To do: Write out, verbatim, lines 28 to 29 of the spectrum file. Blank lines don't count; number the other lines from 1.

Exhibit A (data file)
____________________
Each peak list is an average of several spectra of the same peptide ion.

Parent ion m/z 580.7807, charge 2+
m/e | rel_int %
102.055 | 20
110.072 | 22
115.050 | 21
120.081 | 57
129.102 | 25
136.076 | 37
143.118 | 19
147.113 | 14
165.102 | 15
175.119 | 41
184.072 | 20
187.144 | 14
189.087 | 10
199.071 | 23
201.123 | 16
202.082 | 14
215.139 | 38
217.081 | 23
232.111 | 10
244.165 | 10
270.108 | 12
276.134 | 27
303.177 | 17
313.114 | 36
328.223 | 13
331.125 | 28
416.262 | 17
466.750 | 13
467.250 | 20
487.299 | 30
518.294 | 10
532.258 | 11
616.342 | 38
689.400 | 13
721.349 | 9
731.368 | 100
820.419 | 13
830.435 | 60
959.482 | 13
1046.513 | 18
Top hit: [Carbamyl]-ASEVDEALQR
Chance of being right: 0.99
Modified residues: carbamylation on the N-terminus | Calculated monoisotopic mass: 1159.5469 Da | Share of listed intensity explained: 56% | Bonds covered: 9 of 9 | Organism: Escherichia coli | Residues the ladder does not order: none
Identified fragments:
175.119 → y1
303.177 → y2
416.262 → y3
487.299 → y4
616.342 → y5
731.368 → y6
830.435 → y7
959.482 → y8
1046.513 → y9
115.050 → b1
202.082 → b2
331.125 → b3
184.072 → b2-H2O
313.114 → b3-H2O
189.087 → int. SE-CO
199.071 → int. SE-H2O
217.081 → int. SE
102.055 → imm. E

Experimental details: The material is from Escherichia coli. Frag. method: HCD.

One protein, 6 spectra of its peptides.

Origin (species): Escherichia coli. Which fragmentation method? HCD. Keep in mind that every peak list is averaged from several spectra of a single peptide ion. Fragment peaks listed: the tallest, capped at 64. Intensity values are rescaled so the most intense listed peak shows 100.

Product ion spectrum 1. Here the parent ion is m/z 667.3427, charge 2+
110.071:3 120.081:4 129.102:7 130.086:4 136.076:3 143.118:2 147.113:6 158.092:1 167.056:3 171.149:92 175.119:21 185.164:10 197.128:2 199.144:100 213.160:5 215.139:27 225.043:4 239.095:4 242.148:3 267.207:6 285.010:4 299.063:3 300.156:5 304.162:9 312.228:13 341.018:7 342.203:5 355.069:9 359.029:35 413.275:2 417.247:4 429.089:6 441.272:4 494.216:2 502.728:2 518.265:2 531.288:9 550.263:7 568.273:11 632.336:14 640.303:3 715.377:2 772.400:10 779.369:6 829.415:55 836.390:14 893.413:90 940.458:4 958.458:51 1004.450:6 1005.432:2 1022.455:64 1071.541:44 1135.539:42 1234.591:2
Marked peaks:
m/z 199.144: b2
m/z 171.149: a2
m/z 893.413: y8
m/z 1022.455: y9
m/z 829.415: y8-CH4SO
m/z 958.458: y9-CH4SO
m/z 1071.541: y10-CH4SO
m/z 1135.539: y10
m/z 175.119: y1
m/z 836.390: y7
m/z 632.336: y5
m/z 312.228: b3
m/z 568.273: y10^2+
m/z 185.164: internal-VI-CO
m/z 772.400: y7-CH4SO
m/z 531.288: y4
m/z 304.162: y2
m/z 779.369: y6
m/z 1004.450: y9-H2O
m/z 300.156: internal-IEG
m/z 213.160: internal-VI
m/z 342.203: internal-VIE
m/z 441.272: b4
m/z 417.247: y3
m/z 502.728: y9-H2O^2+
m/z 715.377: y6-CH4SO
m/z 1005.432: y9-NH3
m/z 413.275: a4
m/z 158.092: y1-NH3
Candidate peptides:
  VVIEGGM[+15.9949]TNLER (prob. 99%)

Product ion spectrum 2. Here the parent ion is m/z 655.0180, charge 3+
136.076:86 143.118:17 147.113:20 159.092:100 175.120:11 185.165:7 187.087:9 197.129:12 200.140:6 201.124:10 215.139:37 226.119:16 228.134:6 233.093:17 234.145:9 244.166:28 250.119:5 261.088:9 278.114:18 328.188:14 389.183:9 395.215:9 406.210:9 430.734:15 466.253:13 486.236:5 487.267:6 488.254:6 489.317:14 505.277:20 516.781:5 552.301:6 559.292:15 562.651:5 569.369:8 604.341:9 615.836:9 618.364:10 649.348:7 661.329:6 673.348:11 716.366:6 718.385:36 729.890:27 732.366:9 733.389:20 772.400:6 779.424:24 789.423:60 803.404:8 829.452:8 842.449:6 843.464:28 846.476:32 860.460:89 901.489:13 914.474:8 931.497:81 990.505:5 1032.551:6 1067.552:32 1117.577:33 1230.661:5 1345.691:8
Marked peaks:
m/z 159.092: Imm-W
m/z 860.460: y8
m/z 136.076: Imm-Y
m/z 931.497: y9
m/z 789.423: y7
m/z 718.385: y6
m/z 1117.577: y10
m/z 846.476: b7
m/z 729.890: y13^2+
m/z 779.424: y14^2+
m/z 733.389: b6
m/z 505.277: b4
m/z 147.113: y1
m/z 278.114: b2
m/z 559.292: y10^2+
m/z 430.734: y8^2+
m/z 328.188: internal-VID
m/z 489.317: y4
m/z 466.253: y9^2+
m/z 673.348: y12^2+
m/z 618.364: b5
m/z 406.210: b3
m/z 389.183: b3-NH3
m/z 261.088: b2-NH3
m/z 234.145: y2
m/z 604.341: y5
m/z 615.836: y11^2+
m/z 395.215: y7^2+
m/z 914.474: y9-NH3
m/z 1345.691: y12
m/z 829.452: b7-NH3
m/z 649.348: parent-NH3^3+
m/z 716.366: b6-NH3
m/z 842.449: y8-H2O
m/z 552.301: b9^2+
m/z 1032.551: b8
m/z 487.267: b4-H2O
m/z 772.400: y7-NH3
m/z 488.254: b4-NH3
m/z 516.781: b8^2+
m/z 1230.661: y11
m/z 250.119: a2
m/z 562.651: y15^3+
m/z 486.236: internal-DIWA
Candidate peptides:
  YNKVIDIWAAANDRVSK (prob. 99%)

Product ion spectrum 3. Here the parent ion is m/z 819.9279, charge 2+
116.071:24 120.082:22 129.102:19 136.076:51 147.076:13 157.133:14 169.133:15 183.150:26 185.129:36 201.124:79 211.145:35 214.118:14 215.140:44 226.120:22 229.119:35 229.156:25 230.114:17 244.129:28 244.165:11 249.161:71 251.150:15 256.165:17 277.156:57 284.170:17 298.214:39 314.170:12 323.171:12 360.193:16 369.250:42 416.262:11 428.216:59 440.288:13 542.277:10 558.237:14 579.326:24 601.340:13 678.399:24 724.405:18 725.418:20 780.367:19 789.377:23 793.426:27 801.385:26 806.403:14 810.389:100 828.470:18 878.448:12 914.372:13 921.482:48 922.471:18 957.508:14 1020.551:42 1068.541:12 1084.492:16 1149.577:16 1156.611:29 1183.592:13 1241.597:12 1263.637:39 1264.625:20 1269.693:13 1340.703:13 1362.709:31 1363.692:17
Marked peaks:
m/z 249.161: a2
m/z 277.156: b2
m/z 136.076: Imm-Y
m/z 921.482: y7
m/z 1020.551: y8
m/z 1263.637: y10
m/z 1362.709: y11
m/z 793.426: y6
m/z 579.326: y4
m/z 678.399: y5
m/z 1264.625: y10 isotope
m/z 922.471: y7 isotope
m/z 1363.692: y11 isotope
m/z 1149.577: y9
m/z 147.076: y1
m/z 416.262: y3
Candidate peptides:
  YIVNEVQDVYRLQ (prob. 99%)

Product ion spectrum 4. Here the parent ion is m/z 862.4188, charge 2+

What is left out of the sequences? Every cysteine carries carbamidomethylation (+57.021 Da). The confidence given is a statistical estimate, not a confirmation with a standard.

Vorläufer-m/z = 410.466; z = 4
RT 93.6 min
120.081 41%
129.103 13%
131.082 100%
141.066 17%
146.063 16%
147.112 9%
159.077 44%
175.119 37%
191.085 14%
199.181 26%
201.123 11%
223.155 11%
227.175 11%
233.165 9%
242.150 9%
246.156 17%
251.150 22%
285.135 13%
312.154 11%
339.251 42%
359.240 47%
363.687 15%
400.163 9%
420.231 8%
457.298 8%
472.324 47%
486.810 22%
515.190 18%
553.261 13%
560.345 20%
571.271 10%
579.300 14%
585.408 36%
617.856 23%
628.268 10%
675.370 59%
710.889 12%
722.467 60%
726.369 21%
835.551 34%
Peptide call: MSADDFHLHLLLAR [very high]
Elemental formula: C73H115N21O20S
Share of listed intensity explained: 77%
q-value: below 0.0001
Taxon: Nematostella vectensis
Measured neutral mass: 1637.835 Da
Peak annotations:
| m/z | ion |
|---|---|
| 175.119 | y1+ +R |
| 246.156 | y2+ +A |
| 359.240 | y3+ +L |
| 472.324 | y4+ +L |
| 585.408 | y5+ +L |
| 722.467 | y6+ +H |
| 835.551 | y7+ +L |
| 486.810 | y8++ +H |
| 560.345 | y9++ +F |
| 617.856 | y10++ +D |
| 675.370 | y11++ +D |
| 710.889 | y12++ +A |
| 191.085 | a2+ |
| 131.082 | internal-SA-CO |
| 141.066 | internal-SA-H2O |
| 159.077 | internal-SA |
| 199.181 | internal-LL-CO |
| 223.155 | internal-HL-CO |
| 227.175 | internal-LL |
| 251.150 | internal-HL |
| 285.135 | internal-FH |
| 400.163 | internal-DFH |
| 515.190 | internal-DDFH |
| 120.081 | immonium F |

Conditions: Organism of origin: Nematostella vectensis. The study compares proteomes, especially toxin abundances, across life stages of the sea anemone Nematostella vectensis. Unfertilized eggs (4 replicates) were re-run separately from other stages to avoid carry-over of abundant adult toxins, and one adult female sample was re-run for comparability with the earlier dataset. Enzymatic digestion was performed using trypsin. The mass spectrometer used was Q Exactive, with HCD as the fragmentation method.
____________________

328.223 | 13
331.125 | 28